Malaria infects over 200 million people each year and is the cause of hundreds of thousands of deaths, with mosquitoes becoming insecticide resistant and questions being raised on how insecticides could impact human health, what are our next steps?
It has been just over a year since the Wrap Plastic pact launched in the UK, has it changed how industrial giants approach single-use plastics, and how is this impacting the UK’s involvement in plastic pollution?
The standard process of invertebrate growth is that when you have matured and reached adulthood your skeletal system becomes static, and you stay roughly the same size. Although this is generally true, there are some animals that pay no attention to this way of growth and can actually shrink and grow in the space of months – incredible!Read More »
I’m very excited to say that this article features beautiful illustrations by the wonderful and hugely talented illustrator Holly Astle! Thank you for reading and be sure to check out her links at the end of this (quite long) article.
Walking along some famous beaches or swimming in certain oceans, you will see your footsteps glow in the sand, or the ocean light up with flashes of light as you swim through. This natural phenomenon is called bioluminescence and has captured the imagination of humans for many years. I have been lucky enough to swim with bioluminescent plankton myself, and it got me thinking about how this wonderful quirk of nature has evolved. Read More »
There have been some incredible scientific discoveries this past year, and I wanted to take a moment to reflect on some discoveries I did not get time to cover. From revolutionary cancer tests, to a completely new neuron being discovered, here are some of the wonderful discoveries of 2018.
In the UK, approximately 1.5 million red blood cell (RBC) donations are collected each year and used in blood transfusions, despite this impressive number there is still a shortage as demand outstrips supply and most donations are unusable for those in immediate need. The solution could be from an unexpected source – could bacteria found in our gut help blood shortages be a thing of the past? Read More »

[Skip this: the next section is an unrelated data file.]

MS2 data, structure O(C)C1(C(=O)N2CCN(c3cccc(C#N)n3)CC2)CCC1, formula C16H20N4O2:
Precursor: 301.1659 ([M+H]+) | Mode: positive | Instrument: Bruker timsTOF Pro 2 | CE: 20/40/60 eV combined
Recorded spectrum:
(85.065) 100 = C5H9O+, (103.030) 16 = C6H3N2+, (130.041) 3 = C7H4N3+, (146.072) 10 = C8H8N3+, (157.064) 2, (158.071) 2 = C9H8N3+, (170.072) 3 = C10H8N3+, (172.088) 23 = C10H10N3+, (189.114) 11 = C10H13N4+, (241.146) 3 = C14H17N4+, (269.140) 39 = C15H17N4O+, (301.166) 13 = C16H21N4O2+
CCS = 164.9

I started researching this at the request of a good friend, who was amazed by some reading they had done around it. When they asked what I knew about metamorphosis I had to admit fairly little – my knowledge faltered after “there was a very hungry caterpillar who stuffed himself with leaves”. We’re told as children that the caterpillar eats until it’s full, spins itself a cocoon, has a sleep, then emerges as a beautiful butterfly. To be honest, the truth is a little more gruesome so maybe best to leave it at that for children. Read More »
Coral reefs are incredible ecosystems home to hundreds of thousands of species, but unfortunately, they have been absolutely devastated in recent decades. Warming ocean temperatures, pollution, ocean acidification, overfishing, the list goes on, and we are now faced with the very real prospect that we could lose an entire ecosystem.
Half of the worlds coral reefs have disappeared over the last 30 years, a fact which has become a rallying cry to researchers. Today I am going to explore how some are utilising genetic engineering to tip the scales. Read More »
Cancer. A word many dread to hear and has taken so much from so many. However, we are starting to win the fight, and two pieces of research published in recent months can contribute to this battle: DCVax-L and TIL’s (tumour-infiltrating lymphocytes). Read More »
Last month an exciting scientific paper was published that coincided with several new policies centring around reforming the UK’s plastic consumption. The paper was titled “Characterization and engineering of a plastic-degrading aromatic polyesterase” and has caused quite a stir with everyone getting excited about this promising discovery, and what it could mean for the very prominent plastic issue which is in the public eye. Read More »